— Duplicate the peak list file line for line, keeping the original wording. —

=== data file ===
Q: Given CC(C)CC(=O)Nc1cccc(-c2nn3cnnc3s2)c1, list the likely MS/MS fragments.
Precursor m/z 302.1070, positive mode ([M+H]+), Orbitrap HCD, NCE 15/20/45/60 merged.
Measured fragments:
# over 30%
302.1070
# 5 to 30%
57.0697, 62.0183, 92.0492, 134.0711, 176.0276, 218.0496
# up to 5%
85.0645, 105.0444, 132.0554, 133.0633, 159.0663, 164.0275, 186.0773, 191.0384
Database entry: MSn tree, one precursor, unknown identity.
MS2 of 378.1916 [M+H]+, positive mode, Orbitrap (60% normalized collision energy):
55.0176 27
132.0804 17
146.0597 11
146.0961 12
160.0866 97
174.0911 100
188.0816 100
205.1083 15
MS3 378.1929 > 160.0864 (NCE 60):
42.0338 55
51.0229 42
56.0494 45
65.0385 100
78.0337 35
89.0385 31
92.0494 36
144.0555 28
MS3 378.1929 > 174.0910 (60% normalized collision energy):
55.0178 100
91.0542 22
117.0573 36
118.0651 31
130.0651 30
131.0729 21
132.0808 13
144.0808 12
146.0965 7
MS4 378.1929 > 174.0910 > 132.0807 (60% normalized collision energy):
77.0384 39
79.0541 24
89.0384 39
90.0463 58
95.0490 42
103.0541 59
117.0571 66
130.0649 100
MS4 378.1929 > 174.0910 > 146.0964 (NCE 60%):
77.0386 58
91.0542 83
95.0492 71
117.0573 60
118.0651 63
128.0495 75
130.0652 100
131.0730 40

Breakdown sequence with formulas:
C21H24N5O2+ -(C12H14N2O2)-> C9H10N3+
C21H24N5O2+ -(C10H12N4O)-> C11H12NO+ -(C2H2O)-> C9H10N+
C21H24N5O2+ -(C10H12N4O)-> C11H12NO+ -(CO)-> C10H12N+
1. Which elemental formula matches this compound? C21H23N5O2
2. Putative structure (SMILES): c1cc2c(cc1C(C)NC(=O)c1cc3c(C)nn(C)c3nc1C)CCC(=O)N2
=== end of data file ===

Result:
Q: Given CC(C)CC(=O)Nc1cccc(-c2nn3cnnc3s2)c1, list the likely MS/MS fragments.
Precursor m/z 302.1070, positive mode ([M+H]+), Orbitrap HCD, NCE 15/20/45/60 merged.
Measured fragments:
# over 30%
302.1070
# 5 to 30%
57.0697, 62.0183, 92.0492, 134.0711, 176.0276, 218.0496
# up to 5%
85.0645, 105.0444, 132.0554, 133.0633, 159.0663, 164.0275, 186.0773, 191.0384
Database entry: MSn tree, one precursor, unknown identity.
MS2 of 378.1916 [M+H]+, positive mode, Orbitrap (60% normalized collision energy):
55.0176 27
132.0804 17
146.0597 11
146.0961 12
160.0866 97
174.0911 100
188.0816 100
205.1083 15
MS3 378.1929 > 160.0864 (NCE 60):
42.0338 55
51.0229 42
56.0494 45
65.0385 100
78.0337 35
89.0385 31
92.0494 36
144.0555 28
MS3 378.1929 > 174.0910 (60% normalized collision energy):
55.0178 100
91.0542 22
117.0573 36
118.0651 31
130.0651 30
131.0729 21
132.0808 13
144.0808 12
146.0965 7
MS4 378.1929 > 174.0910 > 132.0807 (60% normalized collision energy):
77.0384 39
79.0541 24
89.0384 39
90.0463 58
95.0490 42
103.0541 59
117.0571 66
130.0649 100
MS4 378.1929 > 174.0910 > 146.0964 (NCE 60%):
77.0386 58
91.0542 83
95.0492 71
117.0573 60
118.0651 63
128.0495 75
130.0652 100
131.0730 40

Breakdown sequence with formulas:
C21H24N5O2+ -(C12H14N2O2)-> C9H10N3+
C21H24N5O2+ -(C10H12N4O)-> C11H12NO+ -(C2H2O)-> C9H10N+
C21H24N5O2+ -(C10H12N4O)-> C11H12NO+ -(CO)-> C10H12N+
1. Which elemental formula matches this compound? C21H23N5O2
2. Putative structure (SMILES): c1cc2c(cc1C(C)NC(=O)c1cc3c(C)nn(C)c3nc1C)CCC(=O)N2